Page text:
Calls are mounting in the media and in Washington for ICC action on the carnage and killings in Middle East revolts. Letters and op-eds in the New York Times and editorials in the Washington Post, among others, have urged ICC investigations and trials, especially in Libya. New Jersey Senator Robert Menendez (D) has introduced a resolution in the US Senate calling for Court action in Libya. These US reactions have been encouraged by similar demands in Europe and by international condemnations such as the statement by UN High Commissioner for Human Rights Navi Pillay and in the Security Council.
Some of these demands do not recognize that because the countries where uprisings are happening do not belong to the ICC, it cannot have jurisdiction over them unless a new government voluntarily accepts it or the Security Council refers a situation to the Court. The ICC prosecutor has recently emphasized this in a brief statement on Libya.
Nonetheless, it is very likely that some of the Middle East revolutions will produce ICC investigations, prosecutions and trials. The ICC was designed deliberately as a permanent court which could start to deal with crimes as they occurred, rather than being established only afterward, as with the tribunals for Rwanda and the former Yugoslavia. It can therefore partly satisfy the urge for immediate action which is so clear in the calls on it now.
Despite the Prosecutor’s rather absolute statement of no investigation because there can be no jurisdiction in Libya, he has in fact done evaluations and assessments of several situations in which there is no present prospect of ICC jurisdiction. He will come under heavy pressure to do the same in the Middle East.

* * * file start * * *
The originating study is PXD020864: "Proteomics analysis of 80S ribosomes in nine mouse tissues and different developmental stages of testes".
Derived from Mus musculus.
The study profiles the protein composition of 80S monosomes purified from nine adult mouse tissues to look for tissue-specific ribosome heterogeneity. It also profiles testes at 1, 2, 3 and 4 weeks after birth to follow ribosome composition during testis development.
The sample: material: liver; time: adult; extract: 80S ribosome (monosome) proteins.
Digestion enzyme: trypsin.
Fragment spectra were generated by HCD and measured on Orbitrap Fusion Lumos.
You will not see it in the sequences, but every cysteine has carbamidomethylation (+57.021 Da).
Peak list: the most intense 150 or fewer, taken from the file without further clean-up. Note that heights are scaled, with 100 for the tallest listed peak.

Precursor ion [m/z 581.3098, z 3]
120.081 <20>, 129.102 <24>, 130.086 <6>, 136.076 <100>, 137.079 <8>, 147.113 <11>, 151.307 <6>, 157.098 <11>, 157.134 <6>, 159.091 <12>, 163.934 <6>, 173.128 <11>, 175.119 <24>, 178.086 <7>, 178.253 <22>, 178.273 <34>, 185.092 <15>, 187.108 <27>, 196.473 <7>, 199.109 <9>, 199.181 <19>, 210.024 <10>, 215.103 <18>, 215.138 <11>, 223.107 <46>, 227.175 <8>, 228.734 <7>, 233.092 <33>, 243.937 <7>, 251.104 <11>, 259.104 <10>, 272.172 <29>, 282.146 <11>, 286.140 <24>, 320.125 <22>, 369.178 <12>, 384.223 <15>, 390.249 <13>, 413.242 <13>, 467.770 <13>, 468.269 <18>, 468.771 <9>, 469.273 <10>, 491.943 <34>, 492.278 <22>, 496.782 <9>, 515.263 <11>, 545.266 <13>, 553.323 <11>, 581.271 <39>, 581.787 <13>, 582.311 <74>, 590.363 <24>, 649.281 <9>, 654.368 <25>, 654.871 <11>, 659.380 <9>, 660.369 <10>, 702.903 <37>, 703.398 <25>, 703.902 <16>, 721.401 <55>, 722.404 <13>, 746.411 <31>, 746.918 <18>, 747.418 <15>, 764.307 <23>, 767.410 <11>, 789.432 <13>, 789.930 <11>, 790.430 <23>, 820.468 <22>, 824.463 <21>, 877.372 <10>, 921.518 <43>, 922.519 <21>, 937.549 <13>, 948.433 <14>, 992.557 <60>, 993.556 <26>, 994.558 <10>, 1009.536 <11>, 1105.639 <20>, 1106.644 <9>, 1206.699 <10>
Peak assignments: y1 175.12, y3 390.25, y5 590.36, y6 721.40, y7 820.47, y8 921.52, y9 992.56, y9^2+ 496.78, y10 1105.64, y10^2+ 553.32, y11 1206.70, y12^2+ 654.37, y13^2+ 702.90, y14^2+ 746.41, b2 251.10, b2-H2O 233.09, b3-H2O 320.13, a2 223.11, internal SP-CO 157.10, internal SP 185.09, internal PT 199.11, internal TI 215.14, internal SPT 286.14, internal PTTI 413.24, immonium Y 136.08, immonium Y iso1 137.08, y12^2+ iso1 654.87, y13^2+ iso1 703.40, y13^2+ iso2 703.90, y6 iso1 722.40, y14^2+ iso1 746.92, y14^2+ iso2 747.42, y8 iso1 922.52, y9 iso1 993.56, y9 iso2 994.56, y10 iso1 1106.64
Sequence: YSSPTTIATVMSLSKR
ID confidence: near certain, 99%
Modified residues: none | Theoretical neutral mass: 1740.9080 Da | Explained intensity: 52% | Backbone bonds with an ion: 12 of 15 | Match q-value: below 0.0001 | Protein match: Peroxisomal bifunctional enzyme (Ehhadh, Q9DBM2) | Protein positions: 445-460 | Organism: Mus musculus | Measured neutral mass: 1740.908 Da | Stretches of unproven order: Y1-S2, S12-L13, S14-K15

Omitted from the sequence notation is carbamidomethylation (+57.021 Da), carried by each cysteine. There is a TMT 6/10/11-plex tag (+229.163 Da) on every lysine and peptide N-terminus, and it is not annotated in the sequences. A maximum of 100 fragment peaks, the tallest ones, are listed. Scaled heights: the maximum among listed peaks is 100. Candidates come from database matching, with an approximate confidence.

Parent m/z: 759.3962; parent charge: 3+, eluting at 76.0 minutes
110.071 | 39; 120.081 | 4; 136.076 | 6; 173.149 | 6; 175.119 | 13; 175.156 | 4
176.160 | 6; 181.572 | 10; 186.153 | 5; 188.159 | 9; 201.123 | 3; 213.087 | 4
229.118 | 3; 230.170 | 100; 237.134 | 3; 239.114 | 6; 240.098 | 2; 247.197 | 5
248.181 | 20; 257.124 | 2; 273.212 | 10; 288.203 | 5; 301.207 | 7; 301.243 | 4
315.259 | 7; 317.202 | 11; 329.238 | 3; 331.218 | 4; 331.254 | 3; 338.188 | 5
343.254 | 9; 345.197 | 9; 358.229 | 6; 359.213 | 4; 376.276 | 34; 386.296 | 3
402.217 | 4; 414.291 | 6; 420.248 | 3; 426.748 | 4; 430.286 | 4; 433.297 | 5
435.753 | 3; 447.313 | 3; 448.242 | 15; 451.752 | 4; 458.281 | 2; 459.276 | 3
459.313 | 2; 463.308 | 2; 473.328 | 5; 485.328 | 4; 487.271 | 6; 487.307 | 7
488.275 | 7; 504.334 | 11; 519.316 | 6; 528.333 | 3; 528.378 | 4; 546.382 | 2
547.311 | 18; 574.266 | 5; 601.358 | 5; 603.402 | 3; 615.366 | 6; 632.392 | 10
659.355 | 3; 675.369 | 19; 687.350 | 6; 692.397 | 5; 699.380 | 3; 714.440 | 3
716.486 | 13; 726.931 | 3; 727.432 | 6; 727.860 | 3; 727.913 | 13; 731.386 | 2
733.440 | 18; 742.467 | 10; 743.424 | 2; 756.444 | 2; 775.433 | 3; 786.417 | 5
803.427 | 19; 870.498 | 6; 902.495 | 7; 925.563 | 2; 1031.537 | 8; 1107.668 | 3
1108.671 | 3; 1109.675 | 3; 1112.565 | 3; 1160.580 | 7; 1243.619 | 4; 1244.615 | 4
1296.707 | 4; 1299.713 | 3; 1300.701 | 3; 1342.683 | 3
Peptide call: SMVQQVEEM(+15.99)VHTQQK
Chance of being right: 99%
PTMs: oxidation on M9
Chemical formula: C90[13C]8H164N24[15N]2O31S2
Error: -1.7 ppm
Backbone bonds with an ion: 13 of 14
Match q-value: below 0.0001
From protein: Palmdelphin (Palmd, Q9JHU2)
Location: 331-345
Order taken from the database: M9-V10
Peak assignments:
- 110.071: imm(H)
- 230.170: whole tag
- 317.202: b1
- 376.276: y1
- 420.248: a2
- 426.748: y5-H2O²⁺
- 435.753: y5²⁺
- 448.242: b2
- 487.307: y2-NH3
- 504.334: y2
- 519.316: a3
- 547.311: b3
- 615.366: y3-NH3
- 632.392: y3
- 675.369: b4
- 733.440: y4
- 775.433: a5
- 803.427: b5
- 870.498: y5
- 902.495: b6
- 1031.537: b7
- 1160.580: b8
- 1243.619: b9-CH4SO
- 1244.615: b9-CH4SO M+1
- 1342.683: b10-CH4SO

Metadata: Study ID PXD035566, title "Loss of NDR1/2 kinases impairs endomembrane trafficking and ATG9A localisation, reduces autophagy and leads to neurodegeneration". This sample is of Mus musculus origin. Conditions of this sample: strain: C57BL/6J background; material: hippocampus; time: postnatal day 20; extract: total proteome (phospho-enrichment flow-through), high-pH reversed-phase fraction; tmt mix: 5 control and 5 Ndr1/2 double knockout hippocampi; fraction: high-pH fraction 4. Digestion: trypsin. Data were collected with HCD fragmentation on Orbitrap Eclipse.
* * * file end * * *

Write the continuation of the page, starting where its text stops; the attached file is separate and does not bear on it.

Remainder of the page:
Since new or surviving governments are unlikely to have the will or political coherence to declare acceptance of ICC jurisdiction, it will have to come through Security Council referrals. There are several things to remember about referrals: the US abstained on resolution 1593 referring the Darfur, Sudan situation to the ICC, and is likely to abstain or even support a referral of crimes it has already forcefully condemned; the Court does not have to accept a referral; since a referral conveys an entire situation, not just specific cases, the Court may investigate crimes in that situation by anyone on any side; and the ICC jurisdiction a referral may activate can only take on a few persons with the finally greatest and ultimate responsibility for the very most serious atrocity crimes.